This holographic screen without headphones allows 3D presence remotely

We all want the Star Trek holodeck. And we’ll all be waiting for it, because frankly, most of what makes the Star Trek holodeck amazing is probably impossible.

Or, at least in our current technological stage, tremendously unlikely.

Especially without wearing TV screens inches from our eyes.

But that doesn’t mean we can’t have 3D visual holographic presence in places where we’re not physically present. And a new launch in New York is enabling that future right now, with a shipping product that at least one of my friends with all the possible tech gadgets says is the best I’ve ever seen.

15 years have passed in progress.

And if you can believe that the company behind the product is as revolutionary as the transition from still photography to moving video.

Mirror factory founder Shawn Frayne began building holographic technology at the age of eight or nine after seeing Marty McFly wrapped in a holographic shark in Back to the future II. And it never really stopped. One of the reasons is what changes in our experience when 2D becomes 3D … when the plane becomes dimensional.

Real, in a sense.

More real, if I may say so, than flat photos or videos.

Listen to the interview behind this story on the TechFirst podcast:

“Remembering people in our lives who are still here and also people who are no longer there, I think, is something where a new interface plays a natural role,” Frayne told me in a recent episode of the TechFirst podcast. “My brother Ryan died a few years ago. When he was still nearby … one of the things he wanted to do was capture a video message from him to his newborn daughter. “

The technology was not there yet.

He was not able to grasp exactly what he wanted.

But this connection with people who are not physically present (and may not be able to physically re-present themselves) is what prompted him to create a new type of screen.

The result is the Looking Glass, which according to Frayne is the first holographic interface in the world that you can use to interact with a world of 3D content without having to put on an augmented reality or virtual reality headset. There’s an 8-inch high-definition screen for portraits and personal use, a 16-inch 4K computer secondary screen and the world’s highest-resolution 32 ”light field screen, an 8-inch holographic screen miles for group work and presentation. Around it is a software platform to put your own photos from your Mac or PC to Looking Glass and a community of holographic application providers.

(Mirror screens are difficult to accurately display in a two-dimensional photo: play the video at the top of this item for up to about 20 seconds to see it in action.)

That’s a big deal, Frayne says.

“There was a time, more than a hundred years ago, when people had memories and illustrations of imagined futures that they could see in photographs and paintings, but … they weren’t alive the way things are. in the real world, ”says Frayne. “Then someone came and put 12 of these images in sequence in a second and they repeated that, and then a new medium of cinema was born. And that came closer to life, closer to what we see in our And the leap from flat media, flat computer devices, flat screen to space systems like the Mirror, is at least as big a leap as the leap from photography to film. “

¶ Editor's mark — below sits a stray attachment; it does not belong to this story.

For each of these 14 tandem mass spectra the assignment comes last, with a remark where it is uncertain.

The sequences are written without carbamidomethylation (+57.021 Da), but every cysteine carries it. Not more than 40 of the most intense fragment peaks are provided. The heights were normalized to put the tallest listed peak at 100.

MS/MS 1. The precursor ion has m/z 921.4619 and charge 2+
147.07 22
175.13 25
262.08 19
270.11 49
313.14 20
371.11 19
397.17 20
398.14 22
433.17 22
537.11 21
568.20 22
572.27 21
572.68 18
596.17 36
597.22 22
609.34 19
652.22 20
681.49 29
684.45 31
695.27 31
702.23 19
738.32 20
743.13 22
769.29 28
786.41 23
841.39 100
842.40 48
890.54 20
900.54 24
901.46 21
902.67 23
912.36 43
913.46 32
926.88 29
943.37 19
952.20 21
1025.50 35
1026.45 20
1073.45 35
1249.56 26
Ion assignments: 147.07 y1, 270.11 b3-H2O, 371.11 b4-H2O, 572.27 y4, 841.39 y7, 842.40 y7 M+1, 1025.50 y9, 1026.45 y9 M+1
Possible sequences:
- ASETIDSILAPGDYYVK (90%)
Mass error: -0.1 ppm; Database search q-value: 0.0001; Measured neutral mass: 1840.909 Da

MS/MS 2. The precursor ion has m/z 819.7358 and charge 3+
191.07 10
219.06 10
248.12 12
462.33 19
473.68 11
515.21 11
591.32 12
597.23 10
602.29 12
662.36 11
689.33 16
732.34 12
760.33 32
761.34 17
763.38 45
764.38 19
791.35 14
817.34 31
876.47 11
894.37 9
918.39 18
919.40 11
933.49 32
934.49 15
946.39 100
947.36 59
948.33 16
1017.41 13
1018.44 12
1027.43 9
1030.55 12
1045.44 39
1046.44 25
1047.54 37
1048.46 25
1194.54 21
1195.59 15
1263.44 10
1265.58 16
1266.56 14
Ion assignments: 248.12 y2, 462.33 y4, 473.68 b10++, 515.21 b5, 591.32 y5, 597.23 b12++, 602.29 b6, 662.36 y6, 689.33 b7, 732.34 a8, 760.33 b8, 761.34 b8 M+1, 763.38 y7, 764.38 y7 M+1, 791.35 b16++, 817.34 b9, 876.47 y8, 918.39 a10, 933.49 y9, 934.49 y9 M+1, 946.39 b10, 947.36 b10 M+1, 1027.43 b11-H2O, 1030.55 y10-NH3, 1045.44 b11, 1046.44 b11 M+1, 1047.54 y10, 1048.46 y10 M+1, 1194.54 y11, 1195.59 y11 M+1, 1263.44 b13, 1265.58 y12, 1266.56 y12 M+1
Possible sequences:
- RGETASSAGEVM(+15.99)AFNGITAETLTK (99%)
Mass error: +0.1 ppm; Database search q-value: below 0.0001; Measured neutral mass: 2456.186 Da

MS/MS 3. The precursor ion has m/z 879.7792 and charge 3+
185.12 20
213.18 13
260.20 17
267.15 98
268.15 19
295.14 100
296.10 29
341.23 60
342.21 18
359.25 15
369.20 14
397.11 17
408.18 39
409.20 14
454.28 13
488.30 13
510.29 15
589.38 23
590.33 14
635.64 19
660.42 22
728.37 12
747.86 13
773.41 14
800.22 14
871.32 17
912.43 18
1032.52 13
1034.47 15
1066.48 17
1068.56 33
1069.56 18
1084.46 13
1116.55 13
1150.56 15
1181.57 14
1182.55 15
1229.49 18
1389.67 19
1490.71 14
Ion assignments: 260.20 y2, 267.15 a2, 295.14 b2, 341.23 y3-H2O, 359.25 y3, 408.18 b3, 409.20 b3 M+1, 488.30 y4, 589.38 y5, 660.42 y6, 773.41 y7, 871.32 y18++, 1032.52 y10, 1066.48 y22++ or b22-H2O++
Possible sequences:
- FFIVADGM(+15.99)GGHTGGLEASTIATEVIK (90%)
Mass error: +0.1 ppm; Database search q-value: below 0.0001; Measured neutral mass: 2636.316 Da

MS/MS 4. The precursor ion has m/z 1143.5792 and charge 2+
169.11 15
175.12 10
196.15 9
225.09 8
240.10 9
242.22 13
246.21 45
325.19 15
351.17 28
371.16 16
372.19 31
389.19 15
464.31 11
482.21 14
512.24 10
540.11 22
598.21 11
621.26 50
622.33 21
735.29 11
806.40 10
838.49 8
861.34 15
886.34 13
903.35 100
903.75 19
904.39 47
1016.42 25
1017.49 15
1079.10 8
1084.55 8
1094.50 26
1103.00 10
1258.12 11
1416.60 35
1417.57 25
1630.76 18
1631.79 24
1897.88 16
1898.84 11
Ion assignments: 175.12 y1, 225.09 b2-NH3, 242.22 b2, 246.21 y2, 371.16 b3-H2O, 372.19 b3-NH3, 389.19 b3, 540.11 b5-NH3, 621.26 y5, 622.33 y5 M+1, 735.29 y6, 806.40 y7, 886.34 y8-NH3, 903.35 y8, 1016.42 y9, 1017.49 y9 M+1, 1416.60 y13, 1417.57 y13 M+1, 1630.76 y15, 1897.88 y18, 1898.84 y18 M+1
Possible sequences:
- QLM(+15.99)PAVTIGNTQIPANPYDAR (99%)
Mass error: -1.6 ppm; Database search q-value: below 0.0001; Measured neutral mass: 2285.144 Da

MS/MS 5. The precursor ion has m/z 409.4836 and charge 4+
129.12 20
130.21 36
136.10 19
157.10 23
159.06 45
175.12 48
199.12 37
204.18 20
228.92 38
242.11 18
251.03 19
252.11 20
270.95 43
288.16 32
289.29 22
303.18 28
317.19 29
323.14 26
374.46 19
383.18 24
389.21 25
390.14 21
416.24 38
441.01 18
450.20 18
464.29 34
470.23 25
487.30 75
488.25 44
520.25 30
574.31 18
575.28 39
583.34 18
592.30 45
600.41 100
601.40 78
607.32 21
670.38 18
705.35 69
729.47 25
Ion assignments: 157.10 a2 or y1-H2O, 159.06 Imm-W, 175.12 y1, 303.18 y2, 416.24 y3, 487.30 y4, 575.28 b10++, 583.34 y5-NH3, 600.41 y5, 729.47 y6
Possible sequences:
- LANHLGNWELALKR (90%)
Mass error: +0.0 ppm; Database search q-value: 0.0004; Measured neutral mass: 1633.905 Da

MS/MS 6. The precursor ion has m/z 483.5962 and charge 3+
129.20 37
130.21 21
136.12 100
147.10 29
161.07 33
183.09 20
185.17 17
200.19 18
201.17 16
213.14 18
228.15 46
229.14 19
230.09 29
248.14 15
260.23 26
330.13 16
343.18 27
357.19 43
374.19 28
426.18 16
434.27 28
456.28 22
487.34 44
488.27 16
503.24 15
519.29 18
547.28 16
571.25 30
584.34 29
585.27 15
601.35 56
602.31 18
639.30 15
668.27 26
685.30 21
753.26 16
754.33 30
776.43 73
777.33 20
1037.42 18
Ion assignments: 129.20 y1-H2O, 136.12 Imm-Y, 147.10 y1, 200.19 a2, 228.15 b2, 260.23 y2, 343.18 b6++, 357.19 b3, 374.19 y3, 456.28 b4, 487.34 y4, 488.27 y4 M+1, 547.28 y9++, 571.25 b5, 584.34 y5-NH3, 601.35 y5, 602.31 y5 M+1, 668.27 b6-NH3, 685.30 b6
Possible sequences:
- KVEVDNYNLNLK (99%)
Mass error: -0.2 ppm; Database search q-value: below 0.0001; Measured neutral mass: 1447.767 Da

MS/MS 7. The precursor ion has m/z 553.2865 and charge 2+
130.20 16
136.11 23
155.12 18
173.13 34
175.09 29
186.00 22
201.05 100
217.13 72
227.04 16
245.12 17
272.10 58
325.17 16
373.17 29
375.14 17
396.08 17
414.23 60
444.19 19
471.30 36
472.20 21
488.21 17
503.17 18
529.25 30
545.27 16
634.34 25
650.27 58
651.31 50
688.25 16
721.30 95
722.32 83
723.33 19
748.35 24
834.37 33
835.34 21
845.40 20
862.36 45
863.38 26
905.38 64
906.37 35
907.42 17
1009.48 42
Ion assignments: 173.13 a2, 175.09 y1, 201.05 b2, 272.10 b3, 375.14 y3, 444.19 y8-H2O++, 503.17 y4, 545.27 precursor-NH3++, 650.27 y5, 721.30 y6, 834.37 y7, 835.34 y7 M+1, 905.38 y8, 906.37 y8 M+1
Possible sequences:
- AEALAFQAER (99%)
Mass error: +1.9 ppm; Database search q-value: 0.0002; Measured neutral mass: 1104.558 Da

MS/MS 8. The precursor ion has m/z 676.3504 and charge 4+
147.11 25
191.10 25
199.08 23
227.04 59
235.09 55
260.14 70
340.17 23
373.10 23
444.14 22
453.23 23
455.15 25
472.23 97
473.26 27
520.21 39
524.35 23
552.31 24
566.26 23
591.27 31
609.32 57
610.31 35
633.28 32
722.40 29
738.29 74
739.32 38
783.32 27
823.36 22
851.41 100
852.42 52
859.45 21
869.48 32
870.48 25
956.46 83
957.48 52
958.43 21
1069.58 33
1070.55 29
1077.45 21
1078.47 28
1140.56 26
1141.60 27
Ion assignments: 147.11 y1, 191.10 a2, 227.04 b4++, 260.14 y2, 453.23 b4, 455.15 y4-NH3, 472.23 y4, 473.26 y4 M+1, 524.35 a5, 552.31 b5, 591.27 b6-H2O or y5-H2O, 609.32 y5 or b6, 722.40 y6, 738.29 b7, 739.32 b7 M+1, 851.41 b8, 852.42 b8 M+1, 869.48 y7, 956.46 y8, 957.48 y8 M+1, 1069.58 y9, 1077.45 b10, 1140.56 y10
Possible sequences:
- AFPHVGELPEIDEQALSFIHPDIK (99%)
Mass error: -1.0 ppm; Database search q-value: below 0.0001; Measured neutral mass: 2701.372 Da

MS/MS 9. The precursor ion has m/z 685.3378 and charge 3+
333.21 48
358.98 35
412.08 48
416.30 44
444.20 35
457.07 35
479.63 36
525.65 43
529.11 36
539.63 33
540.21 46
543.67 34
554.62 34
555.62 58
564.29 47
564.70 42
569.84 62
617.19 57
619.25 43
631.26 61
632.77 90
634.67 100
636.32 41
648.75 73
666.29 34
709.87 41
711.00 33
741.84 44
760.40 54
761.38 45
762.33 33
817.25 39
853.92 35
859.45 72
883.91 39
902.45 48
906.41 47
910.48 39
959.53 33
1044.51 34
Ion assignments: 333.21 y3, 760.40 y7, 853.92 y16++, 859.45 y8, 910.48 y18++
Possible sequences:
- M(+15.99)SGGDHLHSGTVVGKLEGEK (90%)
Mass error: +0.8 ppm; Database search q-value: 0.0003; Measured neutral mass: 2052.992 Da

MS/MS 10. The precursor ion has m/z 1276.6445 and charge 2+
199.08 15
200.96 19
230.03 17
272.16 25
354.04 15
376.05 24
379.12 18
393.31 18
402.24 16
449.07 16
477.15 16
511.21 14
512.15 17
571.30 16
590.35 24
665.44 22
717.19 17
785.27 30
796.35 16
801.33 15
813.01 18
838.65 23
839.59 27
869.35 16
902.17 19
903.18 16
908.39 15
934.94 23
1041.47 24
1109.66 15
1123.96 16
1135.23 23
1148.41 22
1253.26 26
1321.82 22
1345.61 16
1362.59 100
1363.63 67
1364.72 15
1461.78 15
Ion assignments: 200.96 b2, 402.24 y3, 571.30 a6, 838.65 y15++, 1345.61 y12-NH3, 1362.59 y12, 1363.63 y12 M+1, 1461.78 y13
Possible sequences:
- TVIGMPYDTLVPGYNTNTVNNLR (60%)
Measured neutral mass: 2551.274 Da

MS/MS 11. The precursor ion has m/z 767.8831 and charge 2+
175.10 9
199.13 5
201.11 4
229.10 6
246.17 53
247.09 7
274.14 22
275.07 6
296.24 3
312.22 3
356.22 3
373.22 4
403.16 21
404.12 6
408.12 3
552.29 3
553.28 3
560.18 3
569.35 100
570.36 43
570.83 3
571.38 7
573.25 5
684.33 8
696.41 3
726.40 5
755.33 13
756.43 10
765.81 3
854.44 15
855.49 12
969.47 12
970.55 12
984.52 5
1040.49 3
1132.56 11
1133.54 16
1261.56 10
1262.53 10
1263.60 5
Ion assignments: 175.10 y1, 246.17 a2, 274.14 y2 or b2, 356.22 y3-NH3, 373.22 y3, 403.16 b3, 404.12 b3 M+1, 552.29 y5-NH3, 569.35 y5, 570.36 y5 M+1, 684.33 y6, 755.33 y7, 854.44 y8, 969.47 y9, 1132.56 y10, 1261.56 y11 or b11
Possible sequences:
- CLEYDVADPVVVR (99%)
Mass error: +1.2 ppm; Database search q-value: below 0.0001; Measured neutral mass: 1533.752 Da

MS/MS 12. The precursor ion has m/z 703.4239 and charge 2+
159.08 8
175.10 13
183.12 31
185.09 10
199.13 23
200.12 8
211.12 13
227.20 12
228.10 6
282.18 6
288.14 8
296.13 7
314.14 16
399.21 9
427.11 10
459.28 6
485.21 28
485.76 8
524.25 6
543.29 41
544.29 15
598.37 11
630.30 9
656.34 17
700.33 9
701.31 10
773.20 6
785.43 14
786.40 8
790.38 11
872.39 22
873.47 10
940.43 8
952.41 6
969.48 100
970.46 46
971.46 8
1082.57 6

The reality of 3D comes from how it is produced in reality and how it is recreated in holography.

The screens of two standard computers or phones, like the one you’re reading right now, glow with points of light. Frayne says that light is directed primarily in a direction toward you, and light has basically two properties: intensity and color.

This is not like the real world.

Real-world light also has these properties, of course, but the light we see outdoors, at home, or in our workplaces adds a third property: directionality. This type of light does not originate in a single plane. It does not point mainly in one direction. It comes from all directions and bounces in all directions. It is refracted through glass and reflected in mirrors.

The Looking Glass 8K product replicates this with 100 million light points.

And it is essential for 3D images and their sense of reality.

“This gives things their dimensionality … it gives the world specular details when you see the brightness of someone’s eyes or the river,” Frayne says. “It’s real because it’s three-dimensional, it’s specular.”

Use is to see holographic images of loved ones or loved ones. Another, especially for larger Looking Glass products, is to work together with others in 3D spaces.

“One of the biggest benefits of the current Mirror is that you can collaborate more effectively around 3D content with someone who is by your side in a work context,” says Frayne. “And that is already expanding into the hybrid office situation that most of us are in now and hope to be … for the foreseeable future.”

It could be a molecular model of a drug or a 3D representation of a new product with which people can interact socially, practically touch each other with their hands in the display cases, and collaborate on it. And maybe it’s a 3D model of your face and / or body in your partner’s office around the world and yours in yours, while you work together.

“This will be another step in the not-too-distant future where I can have synchronous communication, so I can also be there with my teammates represented in a holographic video call and what do you have,” Frayne says.

“So this is much, much, much closer than I think most people realize.”

Get a complete transcript here, o subscribe and TechFirst.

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